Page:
Perhaps surprisingly (as there is a widespread idea that people don’t like to spend too much time at their job), employees who do volunteer work are more loyal to their company. A study from Deloitte says that more than half the employees who volunteer are “very loyal” toward their company, and would “likely recommend” their company to a friend. The idea is that employees connect with each other in fresh ways when they do a volunteer project together. And naturally, when you like your coworkers, you’re more likely to stick at your job.
One key point is that volunteers get the most satisfaction from their efforts when they have meaningful involvement. If someone feels unable to help, unable to contribute significantly, they won’t get much out of corporate volunteering. That’s why SBV (skills-based volunteering) is so important. Companies should take on projects that match their employee’s unique strength. If employees have a special/rare skill, it’s ideal to help them share it.
Tracking Corporate Volunteering
The American Fitness Chain LA Fitness has a memorable motto, “What gets measured, gets improved.” The idea applies to many areas of business and life. Corporate volunteering is no exception. Corporate Volunteering has a lot of benefits, but if companies don’t track it, they’re unlikely to consistently increase it. One trend for 2018 will be to track volunteer stats, so companies can see where they are. What can be tracked? There are various stats such as employee participation rates, number of hours volunteered employee satisfaction from volunteer work (done anonymously via surveys), and other ways too. Also, getting other feedback from surveys, such as ideas for future volunteer events, is a good way to keep employees happy.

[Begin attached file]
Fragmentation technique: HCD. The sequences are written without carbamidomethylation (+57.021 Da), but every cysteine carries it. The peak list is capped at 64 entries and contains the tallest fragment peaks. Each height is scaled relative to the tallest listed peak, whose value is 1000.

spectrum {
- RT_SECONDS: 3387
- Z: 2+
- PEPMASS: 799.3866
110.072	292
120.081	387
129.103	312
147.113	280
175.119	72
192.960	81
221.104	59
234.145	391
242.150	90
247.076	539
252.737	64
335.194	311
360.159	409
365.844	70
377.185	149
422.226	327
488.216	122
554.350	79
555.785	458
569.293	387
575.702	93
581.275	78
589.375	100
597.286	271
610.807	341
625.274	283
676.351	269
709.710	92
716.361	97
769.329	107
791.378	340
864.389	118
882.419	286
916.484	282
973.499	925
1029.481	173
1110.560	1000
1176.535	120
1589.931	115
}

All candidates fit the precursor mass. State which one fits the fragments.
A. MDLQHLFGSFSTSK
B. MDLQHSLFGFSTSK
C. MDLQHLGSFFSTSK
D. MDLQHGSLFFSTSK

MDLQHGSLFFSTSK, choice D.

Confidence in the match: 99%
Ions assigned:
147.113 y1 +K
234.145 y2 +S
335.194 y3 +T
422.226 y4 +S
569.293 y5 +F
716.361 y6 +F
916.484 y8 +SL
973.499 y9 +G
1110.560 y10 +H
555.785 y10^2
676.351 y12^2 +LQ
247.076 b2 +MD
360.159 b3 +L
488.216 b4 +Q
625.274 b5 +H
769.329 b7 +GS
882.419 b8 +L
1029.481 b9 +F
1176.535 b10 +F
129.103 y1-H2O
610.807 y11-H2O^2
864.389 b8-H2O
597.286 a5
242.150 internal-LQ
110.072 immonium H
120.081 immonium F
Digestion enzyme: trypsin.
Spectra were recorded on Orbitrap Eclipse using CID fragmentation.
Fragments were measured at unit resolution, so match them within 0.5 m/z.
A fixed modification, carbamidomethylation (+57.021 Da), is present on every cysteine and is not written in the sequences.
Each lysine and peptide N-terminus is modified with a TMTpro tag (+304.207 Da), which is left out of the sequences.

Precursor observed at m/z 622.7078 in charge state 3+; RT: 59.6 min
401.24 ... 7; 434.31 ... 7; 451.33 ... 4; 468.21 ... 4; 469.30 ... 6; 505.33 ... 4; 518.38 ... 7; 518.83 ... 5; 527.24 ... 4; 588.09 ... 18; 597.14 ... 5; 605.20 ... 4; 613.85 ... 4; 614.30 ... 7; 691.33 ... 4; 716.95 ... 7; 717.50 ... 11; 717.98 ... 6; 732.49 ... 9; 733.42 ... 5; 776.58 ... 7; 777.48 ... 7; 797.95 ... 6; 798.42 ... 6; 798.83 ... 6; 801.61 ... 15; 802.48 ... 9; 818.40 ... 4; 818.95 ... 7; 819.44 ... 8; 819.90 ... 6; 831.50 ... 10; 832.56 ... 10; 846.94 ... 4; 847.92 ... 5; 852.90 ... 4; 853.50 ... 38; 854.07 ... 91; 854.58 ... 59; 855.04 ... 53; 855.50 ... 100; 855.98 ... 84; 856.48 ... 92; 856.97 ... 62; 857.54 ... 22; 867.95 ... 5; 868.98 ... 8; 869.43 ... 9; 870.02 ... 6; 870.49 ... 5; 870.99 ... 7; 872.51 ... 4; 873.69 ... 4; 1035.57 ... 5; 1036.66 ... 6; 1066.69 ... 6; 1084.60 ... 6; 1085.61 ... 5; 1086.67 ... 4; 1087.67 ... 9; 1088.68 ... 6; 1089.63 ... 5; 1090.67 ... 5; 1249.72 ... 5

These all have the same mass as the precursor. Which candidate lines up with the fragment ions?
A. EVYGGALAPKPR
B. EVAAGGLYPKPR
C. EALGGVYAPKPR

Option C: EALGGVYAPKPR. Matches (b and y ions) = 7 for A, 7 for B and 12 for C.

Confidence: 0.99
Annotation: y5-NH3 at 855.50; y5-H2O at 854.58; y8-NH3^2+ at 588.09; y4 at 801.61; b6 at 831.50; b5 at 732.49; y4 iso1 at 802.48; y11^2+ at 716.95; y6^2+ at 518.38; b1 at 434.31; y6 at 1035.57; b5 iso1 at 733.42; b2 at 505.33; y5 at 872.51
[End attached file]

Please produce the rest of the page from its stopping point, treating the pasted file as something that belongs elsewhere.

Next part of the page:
Did we miss anything? How else do you think corporate volunteering will change in 2018 and beyond. What changes are on the horizon? Do you think corporate volunteering is getting more popular or less popular? Share your thoughts in the comments.
Author: Benjamin Shepardson is a contributing writer for (publication) and the founder of NoStop Blog Writing Service. With an extensive career in digital marketing and web development, Ben’s knowledge of the industry has enabled small businesses to scale and grow through well-crafted content and strategy.